The Psalms, Tr. and Interpreted in the Light of Hebrew Life and Worship

By Elmer A. Leslie | Go to book overview

Chapter I
THE PSALMS IN LIVING WORSHIP

IN THE PSALMS WE CONFRONT THE RELIGION OF ISRAEL IN ALL ITS RANGES AND reaches, in its vast variety of tempers and moods. Here is to be found religion so pure, so deeply spiritual, that without the least sense of obtrusion we can place it alongside the profoundest ideas and the loftiest heights of aspiration in the words of Jesus or Paul. Yet in the psalms we are frequently face to face with tempers of harsh national exclusiveness, and of sharp and passionate vindictiveness which even a mediocre moral standard would vehemently condemn. Often these two ranges of religious expression appear in the same psalm, and both of them are genuine in the experience of the particular psalmist.

As we immerse ourselves in this literature, however, and as we set ourselves sympathetically at the point of view of the psalmists themselves--seeing with their eyes, feeling with their souls, and thinking from their outlook in time-- we gradually lay hold of a very helpful and emancipating thought. The piety that is uncovered so vividly in the Psalter is not static but dynamic. It is a growing piety. In that religious experience, the spiritual fountain that created the psalms, there is something alive. And just as life, particularly under discipline, rejects as it grows, so the piety of the Psalter corrects itself. To be sure, this is not often apparent within the limits of an individual psalm, which is the creature of a particular time and mood, but in the psalms taken as a whole it is perfectly evident. If it were possible to arrange the material chronologically with some degree of certainty, this growing religious life of the Psalter and its self- corrective power would become plain.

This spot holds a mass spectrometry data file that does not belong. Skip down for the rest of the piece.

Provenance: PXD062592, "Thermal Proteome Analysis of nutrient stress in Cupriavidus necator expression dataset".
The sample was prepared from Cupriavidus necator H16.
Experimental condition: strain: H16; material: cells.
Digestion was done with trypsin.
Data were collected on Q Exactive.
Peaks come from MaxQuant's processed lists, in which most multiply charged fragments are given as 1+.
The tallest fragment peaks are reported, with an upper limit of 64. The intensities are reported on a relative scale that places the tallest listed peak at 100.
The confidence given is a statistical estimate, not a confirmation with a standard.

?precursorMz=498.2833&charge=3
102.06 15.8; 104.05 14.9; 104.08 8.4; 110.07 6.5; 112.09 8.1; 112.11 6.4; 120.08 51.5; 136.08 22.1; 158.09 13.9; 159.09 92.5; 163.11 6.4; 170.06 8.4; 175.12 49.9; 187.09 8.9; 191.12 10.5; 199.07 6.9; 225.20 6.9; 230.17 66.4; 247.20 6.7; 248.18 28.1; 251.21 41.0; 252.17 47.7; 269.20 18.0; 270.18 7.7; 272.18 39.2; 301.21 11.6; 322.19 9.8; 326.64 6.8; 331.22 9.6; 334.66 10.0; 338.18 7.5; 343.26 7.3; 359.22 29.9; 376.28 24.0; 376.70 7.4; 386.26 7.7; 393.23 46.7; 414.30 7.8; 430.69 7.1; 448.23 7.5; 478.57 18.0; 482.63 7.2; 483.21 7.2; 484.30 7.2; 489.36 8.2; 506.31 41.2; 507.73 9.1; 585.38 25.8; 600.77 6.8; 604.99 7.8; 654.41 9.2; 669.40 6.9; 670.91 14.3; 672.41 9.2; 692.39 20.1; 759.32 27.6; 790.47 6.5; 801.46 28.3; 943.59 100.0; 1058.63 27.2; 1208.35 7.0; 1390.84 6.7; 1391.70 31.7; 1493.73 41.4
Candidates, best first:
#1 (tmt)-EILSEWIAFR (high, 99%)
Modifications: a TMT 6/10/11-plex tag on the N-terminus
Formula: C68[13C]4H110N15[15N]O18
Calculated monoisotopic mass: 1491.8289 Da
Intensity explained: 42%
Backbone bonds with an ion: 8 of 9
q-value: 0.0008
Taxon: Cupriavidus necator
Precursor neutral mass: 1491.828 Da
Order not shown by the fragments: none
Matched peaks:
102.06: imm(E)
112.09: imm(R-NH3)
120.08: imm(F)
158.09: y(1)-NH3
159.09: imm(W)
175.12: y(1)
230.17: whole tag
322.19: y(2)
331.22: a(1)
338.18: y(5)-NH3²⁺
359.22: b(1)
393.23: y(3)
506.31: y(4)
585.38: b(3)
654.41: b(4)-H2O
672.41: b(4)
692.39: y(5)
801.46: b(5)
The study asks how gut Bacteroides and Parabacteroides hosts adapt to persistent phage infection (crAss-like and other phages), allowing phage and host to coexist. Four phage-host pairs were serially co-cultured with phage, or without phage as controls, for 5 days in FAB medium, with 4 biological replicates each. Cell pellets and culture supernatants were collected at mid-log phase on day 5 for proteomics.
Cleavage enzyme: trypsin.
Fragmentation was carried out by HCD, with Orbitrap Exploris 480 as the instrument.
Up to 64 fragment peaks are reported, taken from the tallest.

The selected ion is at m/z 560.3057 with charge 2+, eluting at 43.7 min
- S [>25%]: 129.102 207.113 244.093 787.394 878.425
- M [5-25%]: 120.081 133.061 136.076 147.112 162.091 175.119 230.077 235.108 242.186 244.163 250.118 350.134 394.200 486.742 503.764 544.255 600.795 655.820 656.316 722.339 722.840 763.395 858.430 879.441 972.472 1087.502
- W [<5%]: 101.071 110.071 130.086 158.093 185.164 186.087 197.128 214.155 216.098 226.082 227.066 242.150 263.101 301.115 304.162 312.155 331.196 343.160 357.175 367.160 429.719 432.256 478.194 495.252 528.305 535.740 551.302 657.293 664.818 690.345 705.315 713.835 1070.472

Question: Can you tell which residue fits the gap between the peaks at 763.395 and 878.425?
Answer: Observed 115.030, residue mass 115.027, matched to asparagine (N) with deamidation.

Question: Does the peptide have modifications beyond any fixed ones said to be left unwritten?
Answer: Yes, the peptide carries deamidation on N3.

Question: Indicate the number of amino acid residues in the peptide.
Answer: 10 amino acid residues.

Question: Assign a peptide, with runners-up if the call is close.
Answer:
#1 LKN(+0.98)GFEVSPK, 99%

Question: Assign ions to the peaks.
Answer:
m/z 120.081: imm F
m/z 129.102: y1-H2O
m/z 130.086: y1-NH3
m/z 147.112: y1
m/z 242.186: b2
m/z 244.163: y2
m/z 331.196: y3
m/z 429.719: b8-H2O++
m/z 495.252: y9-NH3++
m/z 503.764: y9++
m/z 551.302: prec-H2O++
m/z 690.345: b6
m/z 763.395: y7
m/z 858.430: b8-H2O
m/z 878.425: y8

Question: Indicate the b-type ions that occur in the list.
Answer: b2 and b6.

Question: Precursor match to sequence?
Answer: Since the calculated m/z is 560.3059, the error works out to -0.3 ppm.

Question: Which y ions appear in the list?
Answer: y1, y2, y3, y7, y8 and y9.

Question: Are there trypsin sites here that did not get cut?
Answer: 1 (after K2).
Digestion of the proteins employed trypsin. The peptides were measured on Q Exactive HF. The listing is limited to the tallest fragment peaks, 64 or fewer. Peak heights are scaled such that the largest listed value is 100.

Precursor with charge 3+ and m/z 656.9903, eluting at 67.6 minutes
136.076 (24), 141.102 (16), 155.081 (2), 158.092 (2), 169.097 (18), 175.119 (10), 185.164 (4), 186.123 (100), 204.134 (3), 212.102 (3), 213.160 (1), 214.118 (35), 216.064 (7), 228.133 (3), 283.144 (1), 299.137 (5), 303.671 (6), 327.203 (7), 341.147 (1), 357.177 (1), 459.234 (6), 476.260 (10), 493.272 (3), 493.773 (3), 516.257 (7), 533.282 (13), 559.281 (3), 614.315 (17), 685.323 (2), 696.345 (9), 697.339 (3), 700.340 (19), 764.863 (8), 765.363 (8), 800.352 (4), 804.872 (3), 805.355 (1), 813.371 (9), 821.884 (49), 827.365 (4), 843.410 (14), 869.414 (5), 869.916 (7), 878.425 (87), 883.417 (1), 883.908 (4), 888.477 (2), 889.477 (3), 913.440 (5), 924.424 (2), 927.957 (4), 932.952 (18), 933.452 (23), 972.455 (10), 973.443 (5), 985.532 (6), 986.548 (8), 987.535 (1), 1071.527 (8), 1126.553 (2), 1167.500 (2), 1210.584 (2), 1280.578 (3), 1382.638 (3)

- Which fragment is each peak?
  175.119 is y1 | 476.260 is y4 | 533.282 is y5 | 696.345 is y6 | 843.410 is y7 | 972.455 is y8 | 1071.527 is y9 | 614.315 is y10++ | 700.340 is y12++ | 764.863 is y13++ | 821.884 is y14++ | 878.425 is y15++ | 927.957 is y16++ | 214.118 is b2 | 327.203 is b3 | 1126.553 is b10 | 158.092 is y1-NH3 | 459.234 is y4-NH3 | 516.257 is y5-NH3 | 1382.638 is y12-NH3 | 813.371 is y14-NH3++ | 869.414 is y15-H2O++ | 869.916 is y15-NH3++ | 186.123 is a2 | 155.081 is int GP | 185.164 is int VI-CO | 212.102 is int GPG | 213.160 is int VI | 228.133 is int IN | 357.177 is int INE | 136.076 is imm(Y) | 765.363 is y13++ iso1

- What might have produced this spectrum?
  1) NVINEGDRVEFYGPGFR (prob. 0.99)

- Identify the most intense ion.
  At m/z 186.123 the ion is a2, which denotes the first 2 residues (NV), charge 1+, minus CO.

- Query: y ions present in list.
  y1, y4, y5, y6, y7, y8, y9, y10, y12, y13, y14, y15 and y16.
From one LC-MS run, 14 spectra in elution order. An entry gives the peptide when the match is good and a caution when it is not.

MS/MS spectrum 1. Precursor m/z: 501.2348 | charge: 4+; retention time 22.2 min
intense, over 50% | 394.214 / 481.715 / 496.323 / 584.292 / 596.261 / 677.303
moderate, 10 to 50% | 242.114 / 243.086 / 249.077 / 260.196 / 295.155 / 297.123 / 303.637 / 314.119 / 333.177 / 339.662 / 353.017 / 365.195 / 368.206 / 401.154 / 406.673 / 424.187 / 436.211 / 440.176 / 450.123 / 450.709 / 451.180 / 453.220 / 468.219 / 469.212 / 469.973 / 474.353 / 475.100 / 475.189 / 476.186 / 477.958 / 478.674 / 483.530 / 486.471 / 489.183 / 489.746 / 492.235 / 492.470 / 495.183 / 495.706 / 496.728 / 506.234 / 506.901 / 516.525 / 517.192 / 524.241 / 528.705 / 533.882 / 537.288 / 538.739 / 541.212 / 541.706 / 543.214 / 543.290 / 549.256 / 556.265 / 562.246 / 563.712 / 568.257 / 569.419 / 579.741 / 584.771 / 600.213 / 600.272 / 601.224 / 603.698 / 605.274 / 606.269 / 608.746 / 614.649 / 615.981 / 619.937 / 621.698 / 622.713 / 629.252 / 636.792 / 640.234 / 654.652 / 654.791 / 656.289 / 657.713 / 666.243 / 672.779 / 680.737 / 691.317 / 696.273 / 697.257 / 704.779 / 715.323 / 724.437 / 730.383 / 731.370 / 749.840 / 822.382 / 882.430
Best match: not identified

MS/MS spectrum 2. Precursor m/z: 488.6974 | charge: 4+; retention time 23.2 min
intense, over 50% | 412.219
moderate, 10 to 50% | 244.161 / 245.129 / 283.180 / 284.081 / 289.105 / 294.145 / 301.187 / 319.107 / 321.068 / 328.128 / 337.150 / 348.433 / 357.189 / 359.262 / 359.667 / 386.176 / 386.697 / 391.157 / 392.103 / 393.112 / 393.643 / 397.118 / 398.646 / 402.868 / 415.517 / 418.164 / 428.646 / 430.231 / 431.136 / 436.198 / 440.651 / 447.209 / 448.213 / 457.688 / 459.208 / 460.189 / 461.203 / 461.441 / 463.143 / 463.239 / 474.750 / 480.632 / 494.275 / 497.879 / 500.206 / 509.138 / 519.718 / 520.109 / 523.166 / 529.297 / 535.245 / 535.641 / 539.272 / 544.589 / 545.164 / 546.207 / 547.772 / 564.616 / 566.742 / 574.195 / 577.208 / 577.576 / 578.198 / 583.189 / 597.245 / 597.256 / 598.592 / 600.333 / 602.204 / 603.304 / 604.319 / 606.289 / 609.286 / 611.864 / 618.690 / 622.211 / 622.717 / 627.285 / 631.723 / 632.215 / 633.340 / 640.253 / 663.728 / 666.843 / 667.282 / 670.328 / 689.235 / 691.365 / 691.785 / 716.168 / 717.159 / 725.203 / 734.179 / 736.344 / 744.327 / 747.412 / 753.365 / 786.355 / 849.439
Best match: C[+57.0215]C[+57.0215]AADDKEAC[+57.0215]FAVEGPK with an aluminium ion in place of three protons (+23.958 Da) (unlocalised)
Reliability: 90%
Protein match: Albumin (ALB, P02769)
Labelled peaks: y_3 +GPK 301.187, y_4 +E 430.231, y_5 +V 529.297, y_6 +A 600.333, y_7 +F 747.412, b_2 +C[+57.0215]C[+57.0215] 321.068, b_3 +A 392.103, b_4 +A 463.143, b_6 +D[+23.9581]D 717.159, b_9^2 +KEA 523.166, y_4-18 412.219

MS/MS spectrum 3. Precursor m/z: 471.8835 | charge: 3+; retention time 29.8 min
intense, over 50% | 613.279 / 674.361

At the same time it is well to remember that chronological order does not necessarily mean the order of ethical and spiritual progress. Knowledge of our own times, with waves of idealism followed by waves of reaction, helps us to be sensitive to this. In Israel's history the broad universalism of Deutero-Isaiah with his concept of one God for all the world was followed by a flinthearted nationalism which would make a fetish of the chosen-people idea and lose out of Israelite religion that breadth and tolerance which gave it world vision and world mission.

Of central importance for an adequate appreciation of the Psalter is the germinal and self-corrective power of the piety that is here unveiled. For in the psalms we meet religious experience in its primitive heart-outpouring. It is per. meated with the consciousness of a vital, personal relationship to a living God. Here is something dynamic, instinct with life, and therefore growing. If we keep this in mind as we read the psalms, we will not close our eyes to the primitive tempers--far lower than Christian, and indeed far lower than normative Hebrew, spirit--which we shall frequently meet. We will not gloss them over, mini.

-17-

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